Trump highlighted the stories of a number of guests seated in first lady Melania TrumpMelania TrumpJill Biden, Kate Middleton visit school together in first meeting Jill Biden wears 'LOVE' jacket 'to bring unity' to meeting with Boris Johnson White House gets back to pre-COVID-19 normality MORE’s box, including a police officer who adopted a baby from parents who were addicted to opioids and the family of Otto Warmbier, the U.S. college student who died last year while imprisoned in North Korean.

But the president once again touched a nerve with Democrats when he mentioned the reasons “why we proudly stand for the national anthem.” 

Trump’s attacks on mostly black athletes who knelt in protest during the anthem at sporting events roiled racial tensions last year. 

While much of the speech focused on Trump’s first year in office, he also sought to chart an agenda for the year ahead. 

Infrastructure is one possible policy area where a deal between Republicans and Democrats could be reached, and Trump devoted several minutes to pitching his $1.5 trillion plan to rebuild the nation’s roads, bridges and transit systems.

Trump revealed the plan would reduce the amount of time it takes builders to obtain permits, something he says has hindered major projects.  

“We built the Empire State Building in just one year. Isn’t it a disgrace that it can now take 10 years just to get a permit approved for a simple road?” the president said. 

“I am asking both parties to come together to give us the safe, fast, reliable, and modern infrastructure our economy needs and our people deserve,” he added.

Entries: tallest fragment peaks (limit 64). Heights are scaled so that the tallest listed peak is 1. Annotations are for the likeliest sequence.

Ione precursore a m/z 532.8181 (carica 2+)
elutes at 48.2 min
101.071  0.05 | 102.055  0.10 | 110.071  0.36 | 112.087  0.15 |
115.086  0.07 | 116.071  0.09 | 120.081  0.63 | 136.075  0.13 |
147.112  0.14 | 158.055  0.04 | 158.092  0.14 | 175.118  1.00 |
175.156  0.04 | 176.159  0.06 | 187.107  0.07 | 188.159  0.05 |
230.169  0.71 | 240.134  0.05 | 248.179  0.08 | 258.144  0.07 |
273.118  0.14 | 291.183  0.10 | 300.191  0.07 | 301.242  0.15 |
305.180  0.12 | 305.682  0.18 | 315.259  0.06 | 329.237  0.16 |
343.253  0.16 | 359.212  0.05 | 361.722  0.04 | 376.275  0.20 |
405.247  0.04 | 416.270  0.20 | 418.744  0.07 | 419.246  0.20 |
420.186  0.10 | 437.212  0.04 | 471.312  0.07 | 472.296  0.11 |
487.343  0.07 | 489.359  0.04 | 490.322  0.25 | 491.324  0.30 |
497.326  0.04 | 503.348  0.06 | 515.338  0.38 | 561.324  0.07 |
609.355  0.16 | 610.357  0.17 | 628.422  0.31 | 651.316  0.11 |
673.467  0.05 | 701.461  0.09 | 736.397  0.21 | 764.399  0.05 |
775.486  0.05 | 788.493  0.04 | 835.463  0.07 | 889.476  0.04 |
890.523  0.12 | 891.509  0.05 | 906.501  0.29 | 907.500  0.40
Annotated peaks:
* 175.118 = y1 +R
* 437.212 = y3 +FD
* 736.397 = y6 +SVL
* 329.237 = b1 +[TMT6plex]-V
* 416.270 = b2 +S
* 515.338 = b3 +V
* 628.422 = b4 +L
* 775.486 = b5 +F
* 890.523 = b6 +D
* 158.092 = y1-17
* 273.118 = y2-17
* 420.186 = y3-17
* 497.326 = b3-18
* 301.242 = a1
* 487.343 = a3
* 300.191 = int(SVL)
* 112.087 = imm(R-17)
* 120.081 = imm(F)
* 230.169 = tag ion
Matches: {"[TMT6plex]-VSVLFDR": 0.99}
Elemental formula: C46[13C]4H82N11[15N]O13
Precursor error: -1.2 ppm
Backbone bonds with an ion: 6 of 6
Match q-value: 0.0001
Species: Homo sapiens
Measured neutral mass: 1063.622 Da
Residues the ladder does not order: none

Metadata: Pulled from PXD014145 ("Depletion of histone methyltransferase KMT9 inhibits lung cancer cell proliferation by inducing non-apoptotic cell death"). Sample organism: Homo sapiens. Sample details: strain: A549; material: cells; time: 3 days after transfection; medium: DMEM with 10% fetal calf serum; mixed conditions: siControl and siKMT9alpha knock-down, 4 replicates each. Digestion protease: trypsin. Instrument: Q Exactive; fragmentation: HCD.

Trump took a victory lap on the progress the U.S.-led coalition has made against Islamic State in Iraq and Syria. 

But he also offered a dire warning about North Korea’s nuclear ambitions, saying its “reckless pursuit of nuclear missiles could very soon threaten our homeland.” 

“Past experience has taught us that complacency and concessions only invite aggression and provocation. I will not repeat the mistakes of the past administrations that got us into this dangerous position,” Trump said, in a shot at his predecessor, former President Barack ObamaBarack Hussein ObamaBiden raised key concerns with Putin, but may have overlooked others Democrats have turned solidly against gas tax Obama on Supreme Court ruling: 'The Affordable Care Act is here to stay' MORE.

Trump, in his first year in office, has presided over a divided country that is increasingly consumed by political infighting, something Rep. Joe KennedyJoseph (Joe) Patrick KennedySupreme Court confounding its partisan critics Warren says she'll run for reelection to Senate Five centrist Democrats oppose Pelosi for Speaker in tight vote MORE III (D-Mass.) blamed squarely on Trump during the official Democratic response.

“Bullies may land a punch. They might leave a mark. But they have never, not once, in the history of our United States, managed to match the strength and spirit of a people united in defense of their future,” he said.

Trump’s speech contained some inaccurate claims, including his declaration that the tax cut was the biggest in American history. The Committee for a Responsible Federal Budget said last fall the package was the eighth biggest since 1918.

Democrats say Trump doesn’t deserve credit for the recovery, pointing out that the trends of higher growth and lower unemployment began under Obama.

Earlier on Tuesday, Senate Democratic Leader Charles SchumerChuck SchumerFive takeaways on the Supreme Court's Obamacare decision Senate confirms Chris Inglis as first White House cyber czar Schumer vows to only pass infrastructure package that is 'a strong, bold climate bill' MORE (N.Y.) said Trump should thank Obama for the economy.

Kennedy said the Trump economy is benefiting the rich at the expense of the poor and middle-class. 

“We see an economy that makes stocks soar, investor portfolios bulge and corporate profits climb but fails to give workers their fair share of the reward,” he said. 

This story was updated at 11:44 p.m.